imgres

1:15am (EST): Harold Lloyd’s World of Comedy (1962)

Inspired by the success of Robert Youngson’s The Golden Age of Comedy (1957), Harold Lloyd made this compilation film containing clips of his own “greatest hits”. For many of us born far too late to have experienced his films in their own day, this film was our first introduction to the work of silent comedy’s “Third Genius”.

970.original

3:00am (EST) Number Please (1920)

While the climax to this short is one of the film’s best parts, the set-up is convoluted. Harold and a rival (Roy Brooks) vie for the attentions of a girl (Mildred Davis) at an amusement park. When her dog gets lost, she wants to go up in a hot air balloon operated by her uncle. The balloon will only hold two. The girl announces she will go up with whichever beau gets her mother’s permission first. The rival heads for the mother’s house in a car. Harold runs to a telephone so he can call the mother for permission. This would seem easy…but it’s a public phone in a hotel. The hilarious part is the succession of obstacles which prevent him from doing this simple thing. Then he winds up with a lost purse, which he finally gives to a goat to eat so he won’t be arrested for stealing. But it turns out to have been the girl’s purse, complete with the balloon tickets….

large

3:30am (EST) Speedy (1928)

Counterintuitively, given that the American film industry was largely based in New York City during its earliest years (roughly 1893-1913), by the twenties most of the business was where it is now, in Hollywood. Location shooting in New York City for major feature films had become something of a novelty. Harold Lloyd’s Speedy redresses that lapse; it’s virtually a love poem to New York. Harold plays a soda jerk and rabid Yankees fan who wants to help save his girlfriend’s dad’s endangered business: the last horse drawn trolley line in New York. Two special highlights: a cameo by the actual Babe Ruth (Harold has to rush him to a game); and an actual vehicular accident, which the producers opted to keep in the film because it was so spectacular. And let’s not forget the cool scenes at Coney Island and Times Square! Harold plays a slightly different character in this film: cocky, pushy, fun-loving and a little irresponsible. Just like New York.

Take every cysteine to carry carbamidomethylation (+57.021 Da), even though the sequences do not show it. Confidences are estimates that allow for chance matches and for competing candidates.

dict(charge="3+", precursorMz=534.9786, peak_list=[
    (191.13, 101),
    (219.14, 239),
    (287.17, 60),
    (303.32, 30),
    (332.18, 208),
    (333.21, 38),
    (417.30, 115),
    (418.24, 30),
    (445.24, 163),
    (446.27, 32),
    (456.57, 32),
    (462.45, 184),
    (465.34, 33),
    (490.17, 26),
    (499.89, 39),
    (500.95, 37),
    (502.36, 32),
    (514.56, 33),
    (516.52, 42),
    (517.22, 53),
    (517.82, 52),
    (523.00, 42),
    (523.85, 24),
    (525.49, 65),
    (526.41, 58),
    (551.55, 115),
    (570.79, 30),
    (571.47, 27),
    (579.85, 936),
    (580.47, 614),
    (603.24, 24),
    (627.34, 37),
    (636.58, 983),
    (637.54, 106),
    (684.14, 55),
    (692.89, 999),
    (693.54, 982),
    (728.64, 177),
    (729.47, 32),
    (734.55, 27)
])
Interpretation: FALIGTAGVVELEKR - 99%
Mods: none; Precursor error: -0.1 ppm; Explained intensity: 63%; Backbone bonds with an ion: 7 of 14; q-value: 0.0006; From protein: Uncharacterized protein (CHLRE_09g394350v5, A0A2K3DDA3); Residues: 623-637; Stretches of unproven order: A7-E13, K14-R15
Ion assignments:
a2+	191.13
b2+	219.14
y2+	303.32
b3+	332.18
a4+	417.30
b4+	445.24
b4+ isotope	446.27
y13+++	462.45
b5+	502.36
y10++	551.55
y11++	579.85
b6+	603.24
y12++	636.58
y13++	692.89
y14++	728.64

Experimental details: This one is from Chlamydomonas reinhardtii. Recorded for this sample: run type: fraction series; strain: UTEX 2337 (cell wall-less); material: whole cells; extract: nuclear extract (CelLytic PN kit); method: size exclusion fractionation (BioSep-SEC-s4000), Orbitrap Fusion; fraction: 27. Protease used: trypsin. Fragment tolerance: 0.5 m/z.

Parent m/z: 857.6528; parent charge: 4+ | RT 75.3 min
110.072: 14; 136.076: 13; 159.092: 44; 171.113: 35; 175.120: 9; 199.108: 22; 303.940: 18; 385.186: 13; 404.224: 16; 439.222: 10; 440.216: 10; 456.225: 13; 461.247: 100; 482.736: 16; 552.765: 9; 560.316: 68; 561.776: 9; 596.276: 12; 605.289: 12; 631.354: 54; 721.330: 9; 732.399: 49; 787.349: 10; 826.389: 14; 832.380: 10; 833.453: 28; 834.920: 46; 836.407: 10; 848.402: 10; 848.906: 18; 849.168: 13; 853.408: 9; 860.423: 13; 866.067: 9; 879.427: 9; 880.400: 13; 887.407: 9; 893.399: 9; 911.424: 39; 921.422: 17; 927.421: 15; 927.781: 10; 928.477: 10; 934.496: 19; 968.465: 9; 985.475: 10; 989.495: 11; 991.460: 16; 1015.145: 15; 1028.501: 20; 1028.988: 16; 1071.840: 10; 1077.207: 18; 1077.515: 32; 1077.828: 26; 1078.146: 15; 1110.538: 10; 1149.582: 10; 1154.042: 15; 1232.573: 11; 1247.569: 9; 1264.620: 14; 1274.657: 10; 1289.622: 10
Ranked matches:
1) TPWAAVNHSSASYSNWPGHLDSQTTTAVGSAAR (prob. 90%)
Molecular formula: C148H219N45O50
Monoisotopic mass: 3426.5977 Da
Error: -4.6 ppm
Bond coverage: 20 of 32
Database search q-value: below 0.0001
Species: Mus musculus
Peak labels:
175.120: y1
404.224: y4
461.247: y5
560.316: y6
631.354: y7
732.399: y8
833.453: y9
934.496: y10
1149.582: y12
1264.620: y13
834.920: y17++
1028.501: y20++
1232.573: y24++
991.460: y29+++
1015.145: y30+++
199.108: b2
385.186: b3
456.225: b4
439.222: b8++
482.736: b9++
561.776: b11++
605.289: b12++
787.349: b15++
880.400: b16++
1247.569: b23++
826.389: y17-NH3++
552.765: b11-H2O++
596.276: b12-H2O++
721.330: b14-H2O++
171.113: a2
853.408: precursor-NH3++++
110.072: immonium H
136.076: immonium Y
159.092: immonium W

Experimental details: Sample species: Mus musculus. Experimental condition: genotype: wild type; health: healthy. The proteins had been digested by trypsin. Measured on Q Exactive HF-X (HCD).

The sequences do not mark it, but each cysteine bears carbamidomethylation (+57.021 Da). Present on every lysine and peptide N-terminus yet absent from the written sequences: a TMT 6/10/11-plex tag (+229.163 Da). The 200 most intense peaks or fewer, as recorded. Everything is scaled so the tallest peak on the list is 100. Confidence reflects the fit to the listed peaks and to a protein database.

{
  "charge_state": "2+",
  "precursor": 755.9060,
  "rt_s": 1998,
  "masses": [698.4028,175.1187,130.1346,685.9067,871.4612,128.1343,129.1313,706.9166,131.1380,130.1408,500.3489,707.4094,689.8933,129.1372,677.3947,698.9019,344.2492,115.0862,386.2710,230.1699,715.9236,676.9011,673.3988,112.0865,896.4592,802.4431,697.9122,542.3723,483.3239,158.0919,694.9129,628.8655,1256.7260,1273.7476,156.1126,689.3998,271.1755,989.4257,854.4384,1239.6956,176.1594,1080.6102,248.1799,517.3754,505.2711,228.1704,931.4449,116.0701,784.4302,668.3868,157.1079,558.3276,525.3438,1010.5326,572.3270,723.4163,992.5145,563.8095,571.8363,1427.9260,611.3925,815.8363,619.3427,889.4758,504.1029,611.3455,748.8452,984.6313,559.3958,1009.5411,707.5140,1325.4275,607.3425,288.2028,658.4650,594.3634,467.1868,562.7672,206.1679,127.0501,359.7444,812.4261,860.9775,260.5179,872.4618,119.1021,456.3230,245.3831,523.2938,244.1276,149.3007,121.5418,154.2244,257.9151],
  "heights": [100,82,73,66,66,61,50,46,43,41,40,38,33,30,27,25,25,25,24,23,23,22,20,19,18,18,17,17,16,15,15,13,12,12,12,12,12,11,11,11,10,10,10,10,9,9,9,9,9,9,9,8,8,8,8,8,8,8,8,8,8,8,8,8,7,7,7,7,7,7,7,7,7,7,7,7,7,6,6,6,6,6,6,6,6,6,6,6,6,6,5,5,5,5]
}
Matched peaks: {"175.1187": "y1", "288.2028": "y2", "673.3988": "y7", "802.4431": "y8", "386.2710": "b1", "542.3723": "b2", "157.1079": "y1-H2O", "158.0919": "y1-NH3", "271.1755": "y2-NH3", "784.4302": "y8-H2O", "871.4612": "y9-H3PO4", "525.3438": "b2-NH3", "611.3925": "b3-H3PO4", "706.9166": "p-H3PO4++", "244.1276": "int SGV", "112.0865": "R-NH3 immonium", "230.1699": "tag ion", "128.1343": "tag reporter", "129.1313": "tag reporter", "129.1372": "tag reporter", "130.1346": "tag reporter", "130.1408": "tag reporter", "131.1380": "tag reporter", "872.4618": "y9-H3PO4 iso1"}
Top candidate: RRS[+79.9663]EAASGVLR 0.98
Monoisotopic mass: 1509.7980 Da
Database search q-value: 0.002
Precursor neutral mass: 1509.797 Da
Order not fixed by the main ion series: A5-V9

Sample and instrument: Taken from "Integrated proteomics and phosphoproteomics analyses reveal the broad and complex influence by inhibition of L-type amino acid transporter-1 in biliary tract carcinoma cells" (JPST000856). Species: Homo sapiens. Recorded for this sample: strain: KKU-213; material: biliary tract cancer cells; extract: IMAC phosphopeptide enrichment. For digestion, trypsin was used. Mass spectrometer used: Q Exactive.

Speedy was Lloyd’s last released silent film. His next film Welcome Danger was originally prepared as a silent, but adapted for sound.

hqdefault

5:05am (EST) Anna Case in La Fiesta (1926)

This couldn’t be farther from a silent slapstick comedy. I can only think they include this short and Roseland (below) as illustrations of what the late silents were up against. This is an early Vitaphone talkie starring opera singer Anna Case, backed by the Metropolitan Opera Orchestra.

imgres

5:15am (EST): Charley My Boy (1926)

An early Leo McCarey effort. The great Charley Chase gets mistaken for a suitor for the affections for heiress Kathryn Grant (he’s just there for a job). The last act has him roaming around the boss’s house, trying to hide booze from prohibition cops.

imgres

4:57am (EST) Roseland (1930)

Ruth Etting et al in a Vitaphone short set in the famed Jazz Age nightclub.

And stay tuned — they’ll be showing more classic comedies later in the day — more on that to come!